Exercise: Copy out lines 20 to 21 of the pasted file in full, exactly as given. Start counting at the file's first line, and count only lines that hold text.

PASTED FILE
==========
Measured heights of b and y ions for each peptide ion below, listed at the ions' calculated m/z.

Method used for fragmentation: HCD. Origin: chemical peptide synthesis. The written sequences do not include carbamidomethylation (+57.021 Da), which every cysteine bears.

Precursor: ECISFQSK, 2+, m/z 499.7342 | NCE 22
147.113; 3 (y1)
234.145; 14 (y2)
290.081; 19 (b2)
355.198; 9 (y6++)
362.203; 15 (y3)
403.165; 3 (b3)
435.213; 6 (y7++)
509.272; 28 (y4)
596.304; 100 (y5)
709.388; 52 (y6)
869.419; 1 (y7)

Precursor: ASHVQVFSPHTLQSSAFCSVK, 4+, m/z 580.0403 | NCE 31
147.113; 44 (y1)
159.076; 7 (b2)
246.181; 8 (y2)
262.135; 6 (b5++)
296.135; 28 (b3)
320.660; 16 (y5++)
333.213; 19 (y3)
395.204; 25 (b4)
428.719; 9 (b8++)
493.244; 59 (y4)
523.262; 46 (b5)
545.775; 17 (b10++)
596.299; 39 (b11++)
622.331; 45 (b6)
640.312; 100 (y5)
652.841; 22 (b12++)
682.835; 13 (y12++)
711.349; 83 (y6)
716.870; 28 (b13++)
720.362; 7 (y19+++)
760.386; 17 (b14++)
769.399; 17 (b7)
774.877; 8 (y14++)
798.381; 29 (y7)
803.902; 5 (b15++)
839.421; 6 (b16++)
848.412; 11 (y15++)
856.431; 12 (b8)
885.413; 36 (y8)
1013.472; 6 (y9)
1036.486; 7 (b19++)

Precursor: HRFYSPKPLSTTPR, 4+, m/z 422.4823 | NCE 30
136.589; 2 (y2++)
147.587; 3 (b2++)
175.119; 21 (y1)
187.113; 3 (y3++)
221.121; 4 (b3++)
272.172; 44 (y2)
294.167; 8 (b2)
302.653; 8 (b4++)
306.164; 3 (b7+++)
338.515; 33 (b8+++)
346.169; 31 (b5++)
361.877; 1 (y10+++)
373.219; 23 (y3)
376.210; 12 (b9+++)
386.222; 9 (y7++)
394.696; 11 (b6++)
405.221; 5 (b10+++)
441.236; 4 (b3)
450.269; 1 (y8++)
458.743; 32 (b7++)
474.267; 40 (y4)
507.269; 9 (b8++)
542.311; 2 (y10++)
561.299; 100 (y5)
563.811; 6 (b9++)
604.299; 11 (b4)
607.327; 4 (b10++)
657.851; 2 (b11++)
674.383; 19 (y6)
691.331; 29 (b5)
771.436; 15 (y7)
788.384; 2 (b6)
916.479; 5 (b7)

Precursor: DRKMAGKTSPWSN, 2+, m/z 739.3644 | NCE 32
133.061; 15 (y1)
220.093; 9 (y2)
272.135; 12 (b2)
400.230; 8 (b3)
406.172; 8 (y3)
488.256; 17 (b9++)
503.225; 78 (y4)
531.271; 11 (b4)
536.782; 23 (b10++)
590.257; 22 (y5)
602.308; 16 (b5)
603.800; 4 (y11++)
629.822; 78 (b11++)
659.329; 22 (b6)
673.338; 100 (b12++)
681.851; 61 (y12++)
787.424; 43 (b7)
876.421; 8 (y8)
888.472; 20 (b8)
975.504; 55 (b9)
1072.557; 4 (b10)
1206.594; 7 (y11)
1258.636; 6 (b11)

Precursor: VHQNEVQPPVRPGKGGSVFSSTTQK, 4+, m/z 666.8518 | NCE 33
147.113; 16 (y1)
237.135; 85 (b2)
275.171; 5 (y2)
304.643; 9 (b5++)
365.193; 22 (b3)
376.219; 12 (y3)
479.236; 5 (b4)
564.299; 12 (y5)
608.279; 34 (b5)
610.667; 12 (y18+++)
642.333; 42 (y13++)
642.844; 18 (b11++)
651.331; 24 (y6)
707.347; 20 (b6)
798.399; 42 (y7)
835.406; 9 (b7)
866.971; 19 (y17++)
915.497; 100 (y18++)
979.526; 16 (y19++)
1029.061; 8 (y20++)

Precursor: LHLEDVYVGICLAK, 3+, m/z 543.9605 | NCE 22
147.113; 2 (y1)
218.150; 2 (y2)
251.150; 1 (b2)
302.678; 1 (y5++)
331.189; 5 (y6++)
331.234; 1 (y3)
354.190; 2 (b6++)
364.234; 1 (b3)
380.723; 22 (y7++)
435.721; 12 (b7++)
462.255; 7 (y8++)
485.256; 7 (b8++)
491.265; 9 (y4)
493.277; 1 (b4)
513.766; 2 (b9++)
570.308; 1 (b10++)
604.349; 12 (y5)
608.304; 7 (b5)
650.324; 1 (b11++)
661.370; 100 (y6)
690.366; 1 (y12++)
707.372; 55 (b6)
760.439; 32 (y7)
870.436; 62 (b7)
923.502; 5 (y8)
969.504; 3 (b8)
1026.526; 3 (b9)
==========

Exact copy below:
296.135; 28 (b3)
320.660; 16 (y5++)